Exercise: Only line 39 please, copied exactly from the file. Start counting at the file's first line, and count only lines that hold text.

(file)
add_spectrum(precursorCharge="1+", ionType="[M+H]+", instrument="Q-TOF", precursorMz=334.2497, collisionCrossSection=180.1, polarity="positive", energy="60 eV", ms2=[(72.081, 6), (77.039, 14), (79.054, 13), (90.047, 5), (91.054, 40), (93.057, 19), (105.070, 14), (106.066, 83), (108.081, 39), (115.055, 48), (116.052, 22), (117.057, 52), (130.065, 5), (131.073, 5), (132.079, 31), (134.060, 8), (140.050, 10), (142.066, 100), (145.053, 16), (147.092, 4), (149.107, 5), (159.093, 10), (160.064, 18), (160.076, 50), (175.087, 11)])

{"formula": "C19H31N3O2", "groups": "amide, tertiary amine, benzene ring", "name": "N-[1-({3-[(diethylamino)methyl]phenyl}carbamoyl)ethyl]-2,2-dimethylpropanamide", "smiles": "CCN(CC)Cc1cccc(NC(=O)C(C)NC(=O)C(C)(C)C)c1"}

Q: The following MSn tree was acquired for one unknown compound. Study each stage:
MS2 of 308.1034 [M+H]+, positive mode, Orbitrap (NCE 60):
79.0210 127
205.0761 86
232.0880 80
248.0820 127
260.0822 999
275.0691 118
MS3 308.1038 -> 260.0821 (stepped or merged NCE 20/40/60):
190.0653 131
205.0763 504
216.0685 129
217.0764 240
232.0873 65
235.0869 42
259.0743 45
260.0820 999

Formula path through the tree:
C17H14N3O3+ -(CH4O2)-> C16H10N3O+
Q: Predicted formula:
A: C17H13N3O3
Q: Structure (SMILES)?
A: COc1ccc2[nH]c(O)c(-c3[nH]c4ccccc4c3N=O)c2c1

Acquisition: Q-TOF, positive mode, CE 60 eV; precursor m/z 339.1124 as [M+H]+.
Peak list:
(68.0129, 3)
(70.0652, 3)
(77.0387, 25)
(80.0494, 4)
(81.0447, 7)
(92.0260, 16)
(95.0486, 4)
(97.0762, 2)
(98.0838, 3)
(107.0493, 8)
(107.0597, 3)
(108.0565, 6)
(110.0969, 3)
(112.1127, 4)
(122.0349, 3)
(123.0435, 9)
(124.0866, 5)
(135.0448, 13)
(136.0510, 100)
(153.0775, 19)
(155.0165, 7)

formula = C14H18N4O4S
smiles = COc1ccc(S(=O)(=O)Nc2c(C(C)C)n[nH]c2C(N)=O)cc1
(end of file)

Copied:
(108.0565, 6)